Connecting the Two
When writing your change control process, remember that changes that will benefit the project should be the only change requests that are acceptable. Eric Verzhu, a project management professional and president of The Versatile Company puts change control this way, "Don't let the change management process be subverted. The formal change management (and controls) guards against the anarchy of sudden decision changes," that may only hamper the project's success.
Consider that client's XYZ request when writing your scope statement and change control process. Ask yourself questions like
- Who is responsible for making change requests?
- Who approves or considers the change request?
- How does it affect the project scope?
- Does the change request warrant change?
- How do I define scope creep?
Scope creep changes are never good. All they amount to are constant changes initiated by an unclear change control process that changes the scope of the project in an ineffective manner. Make sure your change control process identifies what scope creep consists of so that it will not be a risk.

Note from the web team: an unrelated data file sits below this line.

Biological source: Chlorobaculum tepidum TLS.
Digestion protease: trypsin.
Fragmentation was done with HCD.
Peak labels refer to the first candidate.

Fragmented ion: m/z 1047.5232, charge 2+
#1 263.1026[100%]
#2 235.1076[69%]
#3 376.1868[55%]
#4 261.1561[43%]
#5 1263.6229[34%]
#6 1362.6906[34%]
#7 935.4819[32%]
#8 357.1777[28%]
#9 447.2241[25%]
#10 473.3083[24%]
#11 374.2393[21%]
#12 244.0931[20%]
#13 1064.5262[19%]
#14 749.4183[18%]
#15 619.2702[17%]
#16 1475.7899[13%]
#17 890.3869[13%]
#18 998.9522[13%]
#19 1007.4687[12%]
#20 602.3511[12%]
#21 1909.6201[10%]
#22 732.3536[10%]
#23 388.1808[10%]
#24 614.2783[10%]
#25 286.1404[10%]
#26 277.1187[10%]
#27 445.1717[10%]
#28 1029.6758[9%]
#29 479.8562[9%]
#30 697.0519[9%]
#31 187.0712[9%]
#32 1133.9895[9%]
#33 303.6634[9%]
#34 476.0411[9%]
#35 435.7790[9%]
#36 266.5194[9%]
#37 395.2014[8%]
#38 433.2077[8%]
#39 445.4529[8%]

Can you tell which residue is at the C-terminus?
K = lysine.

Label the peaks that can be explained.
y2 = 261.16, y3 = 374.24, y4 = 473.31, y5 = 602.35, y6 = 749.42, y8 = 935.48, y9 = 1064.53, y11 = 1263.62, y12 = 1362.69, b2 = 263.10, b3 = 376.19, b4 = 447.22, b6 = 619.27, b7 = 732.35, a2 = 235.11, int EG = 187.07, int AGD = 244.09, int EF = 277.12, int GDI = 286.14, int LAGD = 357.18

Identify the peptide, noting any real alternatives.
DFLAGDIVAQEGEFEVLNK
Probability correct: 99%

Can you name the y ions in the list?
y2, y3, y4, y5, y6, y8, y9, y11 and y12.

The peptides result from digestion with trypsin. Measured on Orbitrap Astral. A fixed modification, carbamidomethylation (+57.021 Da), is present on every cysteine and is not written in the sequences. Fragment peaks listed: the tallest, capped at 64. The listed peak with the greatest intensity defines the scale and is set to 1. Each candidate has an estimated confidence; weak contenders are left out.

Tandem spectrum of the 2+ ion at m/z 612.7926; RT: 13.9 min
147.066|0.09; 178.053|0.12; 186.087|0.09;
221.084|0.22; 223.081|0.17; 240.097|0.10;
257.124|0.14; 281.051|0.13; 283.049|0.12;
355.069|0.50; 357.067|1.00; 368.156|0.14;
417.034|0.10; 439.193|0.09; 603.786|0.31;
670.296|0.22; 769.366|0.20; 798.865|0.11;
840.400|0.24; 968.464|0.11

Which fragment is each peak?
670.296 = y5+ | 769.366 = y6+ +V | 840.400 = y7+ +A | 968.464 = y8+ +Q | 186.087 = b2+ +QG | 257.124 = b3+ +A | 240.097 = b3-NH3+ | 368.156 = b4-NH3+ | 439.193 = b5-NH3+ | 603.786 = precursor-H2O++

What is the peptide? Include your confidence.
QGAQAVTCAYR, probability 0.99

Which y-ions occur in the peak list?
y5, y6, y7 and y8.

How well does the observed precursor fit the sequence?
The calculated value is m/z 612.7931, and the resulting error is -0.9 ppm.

To connect scope and change control, define your project's scope and set a clear change control process that the team and client understand. Ensure everyone is aware of who is responsible or accountable. Hold project progress meetings to ensure changes to the scope aren't needed or to determine if they are necessary. Be clear on your project initiation checklist on the project's approach, costs, controls, and stakeholders to help you define the scope. Once the scope is defined, your change control process should be a document that can intertwine with every project you and your team take on.